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Movement of aircraft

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  • Member since
    August 2019
  • From: Central Oregon
Movement of aircraft
Posted by HooYah Deep Sea on Saturday, March 27, 2021 1:10 PM

Okay wingnuts and rotorheads, considering a shipboard situation, how much of an ramp angle can you realistically tow an aircraft up or down? (I suspect that the down part would be most concerning) Is 6 feet over 75 feet (8% slope) too much? How about 4 or 6% ?

I realize that some aircraft do not have a lot of ground clearance to start with, so I know that is a factor.

"Why do I do this? Because the money's good, the scenery changes and they let me use explosives, okay?"

  • Member since
    March 2003
  • From: Towson MD
Posted by gregbale on Saturday, March 27, 2021 3:55 PM

Interesting question.

The FAA mandates maximum grade changes for areas like airport runways and aprons at +/- 2%...but that's likely a 'safest' number, considering commercial conditions. Plus, it strikes me that a carrier underway could easily surpass that simply due to prevailing sea conditions.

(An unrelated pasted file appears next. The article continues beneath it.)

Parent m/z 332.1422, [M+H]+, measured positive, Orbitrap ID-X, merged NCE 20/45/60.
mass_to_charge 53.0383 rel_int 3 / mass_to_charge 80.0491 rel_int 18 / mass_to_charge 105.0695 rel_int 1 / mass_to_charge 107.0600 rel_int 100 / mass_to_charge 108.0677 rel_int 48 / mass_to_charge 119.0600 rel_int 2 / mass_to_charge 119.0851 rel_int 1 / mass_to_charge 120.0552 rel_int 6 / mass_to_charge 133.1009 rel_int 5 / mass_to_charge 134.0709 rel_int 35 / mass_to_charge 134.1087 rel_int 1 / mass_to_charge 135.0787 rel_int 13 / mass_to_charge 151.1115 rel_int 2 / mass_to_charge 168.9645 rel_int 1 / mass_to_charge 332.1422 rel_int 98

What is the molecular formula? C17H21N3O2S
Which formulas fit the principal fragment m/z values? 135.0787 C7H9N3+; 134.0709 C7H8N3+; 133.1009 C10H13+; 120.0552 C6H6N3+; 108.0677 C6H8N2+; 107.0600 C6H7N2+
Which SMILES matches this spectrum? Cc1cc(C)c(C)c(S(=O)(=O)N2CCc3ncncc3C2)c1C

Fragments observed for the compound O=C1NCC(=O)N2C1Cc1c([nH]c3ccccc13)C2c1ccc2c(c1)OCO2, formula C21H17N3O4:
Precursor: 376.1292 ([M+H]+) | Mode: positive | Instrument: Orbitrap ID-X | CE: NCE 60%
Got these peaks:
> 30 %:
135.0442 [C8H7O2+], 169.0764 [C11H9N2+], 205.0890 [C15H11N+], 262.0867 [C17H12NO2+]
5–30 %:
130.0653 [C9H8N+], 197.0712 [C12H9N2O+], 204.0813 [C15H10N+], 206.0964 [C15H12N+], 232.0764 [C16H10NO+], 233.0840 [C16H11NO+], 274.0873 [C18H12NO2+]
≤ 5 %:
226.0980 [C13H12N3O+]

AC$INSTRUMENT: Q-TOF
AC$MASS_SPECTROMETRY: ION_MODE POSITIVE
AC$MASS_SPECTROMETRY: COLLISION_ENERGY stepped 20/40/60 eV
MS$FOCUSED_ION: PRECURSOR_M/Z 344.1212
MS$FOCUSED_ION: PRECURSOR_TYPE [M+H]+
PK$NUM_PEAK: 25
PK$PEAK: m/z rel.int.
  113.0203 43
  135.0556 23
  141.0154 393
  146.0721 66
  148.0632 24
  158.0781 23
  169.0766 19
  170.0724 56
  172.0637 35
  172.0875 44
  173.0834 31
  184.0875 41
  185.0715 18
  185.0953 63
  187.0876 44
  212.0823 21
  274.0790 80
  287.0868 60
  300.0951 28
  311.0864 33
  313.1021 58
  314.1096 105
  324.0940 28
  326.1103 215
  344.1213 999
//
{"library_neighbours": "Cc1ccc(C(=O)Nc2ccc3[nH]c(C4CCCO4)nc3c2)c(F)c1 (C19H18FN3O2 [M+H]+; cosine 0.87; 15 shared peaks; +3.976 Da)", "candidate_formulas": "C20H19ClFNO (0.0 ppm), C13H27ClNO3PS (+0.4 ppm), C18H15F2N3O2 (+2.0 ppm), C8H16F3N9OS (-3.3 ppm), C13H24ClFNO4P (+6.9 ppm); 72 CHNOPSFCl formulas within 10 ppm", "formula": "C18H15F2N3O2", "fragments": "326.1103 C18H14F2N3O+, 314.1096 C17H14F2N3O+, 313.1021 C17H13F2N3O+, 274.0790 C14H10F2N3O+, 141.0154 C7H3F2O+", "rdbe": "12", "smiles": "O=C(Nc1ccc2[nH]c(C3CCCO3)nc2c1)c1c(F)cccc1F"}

Not much help, I'll admit...but I'm curious to see what more informed replies develop.

One is naturally curious to ask...is there a 'project' of some sort, behind your qustion?

Greg

 George Lewis:

"Every time you correct me on my grammar I love you a little fewer."
  • Member since
    August 2013
  • From: Michigan
Posted by Straycat1911 on Saturday, March 27, 2021 3:58 PM

HooYah Deep Sea

Okay wingnuts and rotorheads, considering a shipboard situation, how much of an ramp angle can you realistically tow and aircraft up or down? (I suspect that the down part would be most concerning) Is 6 feet over 75 feet (8% slope) too much? How about 4 or 6% ?

I realize that some aircraft do not have a lot of ground clearance to start with, so I know that is a factor.

 

With aircraft having an average empty weight of 35,000 lbs(estimated), anything over 3-4% would be problematic in my opinion. 
As a truck driver, a 6% slope is considered potentially dangerous especially the longer it goes. 8% + is "Awww, hell no!" territory if loaded. 

Aboard a ship this may not be an issue since the distances would be much shorter but momentum has its own ideas. 

Bottom line, I can't see using ramps for moving aircraft aboard any ship just due to the weight causing safety issues.

  • Member since
    August 2019
  • From: Central Oregon
Posted by HooYah Deep Sea on Saturday, March 27, 2021 4:19 PM

GregBale & Straycat1911, Thank you. That was exactly the kind of information I was hoping for.

As for the shipboard environment, both of your inputs apply completely.